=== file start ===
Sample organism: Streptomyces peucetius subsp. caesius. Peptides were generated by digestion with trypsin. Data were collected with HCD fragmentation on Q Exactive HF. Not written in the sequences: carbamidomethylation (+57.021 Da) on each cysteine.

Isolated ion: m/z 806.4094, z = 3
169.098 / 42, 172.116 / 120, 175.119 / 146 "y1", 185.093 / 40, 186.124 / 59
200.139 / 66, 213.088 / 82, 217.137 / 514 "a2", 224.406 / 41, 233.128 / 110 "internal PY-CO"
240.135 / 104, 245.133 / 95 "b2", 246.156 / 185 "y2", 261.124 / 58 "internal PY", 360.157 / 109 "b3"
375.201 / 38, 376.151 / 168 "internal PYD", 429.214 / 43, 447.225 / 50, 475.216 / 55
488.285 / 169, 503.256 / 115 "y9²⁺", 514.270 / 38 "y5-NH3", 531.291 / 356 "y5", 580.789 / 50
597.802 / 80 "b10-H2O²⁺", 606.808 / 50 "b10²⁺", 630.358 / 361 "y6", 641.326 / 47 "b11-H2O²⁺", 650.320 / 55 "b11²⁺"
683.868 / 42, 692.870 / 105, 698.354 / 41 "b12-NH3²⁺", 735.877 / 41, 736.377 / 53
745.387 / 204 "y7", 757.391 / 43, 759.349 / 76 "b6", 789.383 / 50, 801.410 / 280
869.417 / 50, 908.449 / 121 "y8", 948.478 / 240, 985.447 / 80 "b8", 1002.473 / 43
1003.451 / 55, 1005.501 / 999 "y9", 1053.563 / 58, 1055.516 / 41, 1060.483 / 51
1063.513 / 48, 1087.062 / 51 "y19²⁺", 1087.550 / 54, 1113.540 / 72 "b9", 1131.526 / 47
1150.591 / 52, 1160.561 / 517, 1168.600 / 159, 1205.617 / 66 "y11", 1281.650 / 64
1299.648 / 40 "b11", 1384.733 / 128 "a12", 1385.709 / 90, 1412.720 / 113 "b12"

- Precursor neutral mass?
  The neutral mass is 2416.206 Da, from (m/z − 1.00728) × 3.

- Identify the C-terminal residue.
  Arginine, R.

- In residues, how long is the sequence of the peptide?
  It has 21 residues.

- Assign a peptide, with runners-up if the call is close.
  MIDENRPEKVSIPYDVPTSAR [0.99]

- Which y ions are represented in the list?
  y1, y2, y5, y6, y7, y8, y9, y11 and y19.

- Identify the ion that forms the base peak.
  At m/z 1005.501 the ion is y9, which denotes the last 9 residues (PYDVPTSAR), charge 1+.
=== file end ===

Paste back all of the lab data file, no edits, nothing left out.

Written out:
Sample organism: Streptomyces peucetius subsp. caesius. Peptides were generated by digestion with trypsin. Data were collected with HCD fragmentation on Q Exactive HF. Not written in the sequences: carbamidomethylation (+57.021 Da) on each cysteine.

Isolated ion: m/z 806.4094, z = 3
169.098 / 42, 172.116 / 120, 175.119 / 146 "y1", 185.093 / 40, 186.124 / 59
200.139 / 66, 213.088 / 82, 217.137 / 514 "a2", 224.406 / 41, 233.128 / 110 "internal PY-CO"
240.135 / 104, 245.133 / 95 "b2", 246.156 / 185 "y2", 261.124 / 58 "internal PY", 360.157 / 109 "b3"
375.201 / 38, 376.151 / 168 "internal PYD", 429.214 / 43, 447.225 / 50, 475.216 / 55
488.285 / 169, 503.256 / 115 "y9²⁺", 514.270 / 38 "y5-NH3", 531.291 / 356 "y5", 580.789 / 50
597.802 / 80 "b10-H2O²⁺", 606.808 / 50 "b10²⁺", 630.358 / 361 "y6", 641.326 / 47 "b11-H2O²⁺", 650.320 / 55 "b11²⁺"
683.868 / 42, 692.870 / 105, 698.354 / 41 "b12-NH3²⁺", 735.877 / 41, 736.377 / 53
745.387 / 204 "y7", 757.391 / 43, 759.349 / 76 "b6", 789.383 / 50, 801.410 / 280
869.417 / 50, 908.449 / 121 "y8", 948.478 / 240, 985.447 / 80 "b8", 1002.473 / 43
1003.451 / 55, 1005.501 / 999 "y9", 1053.563 / 58, 1055.516 / 41, 1060.483 / 51
1063.513 / 48, 1087.062 / 51 "y19²⁺", 1087.550 / 54, 1113.540 / 72 "b9", 1131.526 / 47
1150.591 / 52, 1160.561 / 517, 1168.600 / 159, 1205.617 / 66 "y11", 1281.650 / 64
1299.648 / 40 "b11", 1384.733 / 128 "a12", 1385.709 / 90, 1412.720 / 113 "b12"

- Precursor neutral mass?
  The neutral mass is 2416.206 Da, from (m/z − 1.00728) × 3.

- Identify the C-terminal residue.
  Arginine, R.

- In residues, how long is the sequence of the peptide?
  It has 21 residues.

- Assign a peptide, with runners-up if the call is close.
  MIDENRPEKVSIPYDVPTSAR [0.99]

- Which y ions are represented in the list?
  y1, y2, y5, y6, y7, y8, y9, y11 and y19.

- Identify the ion that forms the base peak.
  At m/z 1005.501 the ion is y9, which denotes the last 9 residues (PYDVPTSAR), charge 1+.